Be Fair to Women Leaders
It isn’t enough that organizations give women more opportunities to develop into leaders. When they become one, they should be fairly evaluated too.
Sure, there are women in leadership roles today. But, they may not be judged impartially by their colleagues, even when they’re performing well. It doesn’t help that many women believe that men are better leaders. You are likely to find them in your midst.
Nevertheless, before you assess a woman leader, take note of the following. These will help you give a fair assessment.
» Your Unconscious Biases
Have you asked yourself what you think of women leaders? You may be unaware of deep-rooted biases that influence your opinion of women. Culture can have an effect. In several modern societies, women aren’t encouraged to pursue high positions. There’s that belief that these jobs are better suited for men.
Experiences can also play a role. For instance, an unpleasant encounter with a woman leader can create negative opinions without you knowing it. So, when evaluating, make sure you’re being objective. Question your reasoning when you make opinions about women in leadership roles.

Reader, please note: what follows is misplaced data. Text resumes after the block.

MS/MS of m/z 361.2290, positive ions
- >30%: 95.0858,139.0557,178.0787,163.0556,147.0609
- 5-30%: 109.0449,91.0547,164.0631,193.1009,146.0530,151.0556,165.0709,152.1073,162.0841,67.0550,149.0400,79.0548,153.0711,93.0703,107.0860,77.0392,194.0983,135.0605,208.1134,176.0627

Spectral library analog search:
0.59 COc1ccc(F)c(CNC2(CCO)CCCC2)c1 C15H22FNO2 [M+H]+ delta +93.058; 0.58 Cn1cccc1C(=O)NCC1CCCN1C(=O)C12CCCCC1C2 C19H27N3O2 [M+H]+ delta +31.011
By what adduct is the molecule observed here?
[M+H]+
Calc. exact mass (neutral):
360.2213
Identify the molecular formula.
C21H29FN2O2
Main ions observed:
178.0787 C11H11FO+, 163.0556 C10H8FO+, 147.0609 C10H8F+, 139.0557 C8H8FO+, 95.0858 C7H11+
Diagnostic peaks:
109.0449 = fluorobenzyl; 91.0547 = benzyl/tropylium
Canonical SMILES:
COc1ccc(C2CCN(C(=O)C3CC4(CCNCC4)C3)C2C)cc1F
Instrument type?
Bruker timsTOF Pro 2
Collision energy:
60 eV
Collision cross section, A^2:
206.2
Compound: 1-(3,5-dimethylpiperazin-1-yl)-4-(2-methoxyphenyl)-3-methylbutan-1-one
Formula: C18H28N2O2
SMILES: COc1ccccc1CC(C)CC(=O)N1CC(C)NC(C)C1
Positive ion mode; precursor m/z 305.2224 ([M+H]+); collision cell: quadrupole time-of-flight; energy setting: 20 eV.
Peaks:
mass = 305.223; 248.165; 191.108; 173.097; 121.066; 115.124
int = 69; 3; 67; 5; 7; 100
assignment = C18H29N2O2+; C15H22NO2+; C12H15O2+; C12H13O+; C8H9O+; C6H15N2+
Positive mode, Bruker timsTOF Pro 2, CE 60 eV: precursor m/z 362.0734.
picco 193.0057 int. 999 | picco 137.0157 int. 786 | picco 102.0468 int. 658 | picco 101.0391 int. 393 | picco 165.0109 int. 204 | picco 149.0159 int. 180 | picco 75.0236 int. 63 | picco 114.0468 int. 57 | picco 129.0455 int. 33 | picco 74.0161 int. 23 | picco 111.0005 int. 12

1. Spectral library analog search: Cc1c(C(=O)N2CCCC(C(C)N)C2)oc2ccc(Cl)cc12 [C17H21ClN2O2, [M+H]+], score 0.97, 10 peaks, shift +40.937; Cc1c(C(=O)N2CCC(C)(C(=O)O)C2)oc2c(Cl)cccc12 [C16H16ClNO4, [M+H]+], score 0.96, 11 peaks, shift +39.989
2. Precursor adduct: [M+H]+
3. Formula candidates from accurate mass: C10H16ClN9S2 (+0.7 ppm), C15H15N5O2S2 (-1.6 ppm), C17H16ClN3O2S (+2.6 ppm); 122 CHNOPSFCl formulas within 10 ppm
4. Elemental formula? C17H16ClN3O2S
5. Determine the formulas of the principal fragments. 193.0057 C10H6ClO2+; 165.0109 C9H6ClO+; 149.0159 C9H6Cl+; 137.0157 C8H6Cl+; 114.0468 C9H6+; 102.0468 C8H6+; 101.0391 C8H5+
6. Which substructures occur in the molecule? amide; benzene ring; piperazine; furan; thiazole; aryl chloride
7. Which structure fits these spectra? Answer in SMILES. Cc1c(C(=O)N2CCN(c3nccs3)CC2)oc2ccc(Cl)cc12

» Your Organization
You can’t change a company’s culture overnight. Some organizations need to be restructured when deciding to become diverse. Many businesses claim they don’t have glass ceilings. If there are no programs or a conscious effort to promote and train women for leadership, then it’s just empty talk.
Do women in your organization enjoy the same opportunities given to men? Are employees open to reporting to women bosses?
When women leaders work in an environment where gender biases exist, they always fall short of expectations.
» Define Parameters for Evaluation
Did a leader, regardless of gender, accomplish goals for the month, quarter or year? This is one of the basic questions during assessments.
There should be criteria for evaluation. Also, as an evaluator, provide evidence such as results. When giving opinions, cite events or situations when a leader did well or otherwise. Most organizations have well-thought-out questionnaires used for evaluations. Without one, there’s a tendency to make judgments influenced by biases.
» Make the First Step.
When a woman leader is assertive, many may view her as abrasive. When she shows empathy, she’s considered soft. Encouraging cooperation, employees think she’s weak. Don’t stereotype and maybe, try to change the hearts and minds of people who view women as inferior.
When evaluating a woman leader, stick with performance criteria. Don’t look for skills or traits that are unnecessary for the job.
Lastly, set an example by sharing your thoughts with others. You may be the spark your organization needs.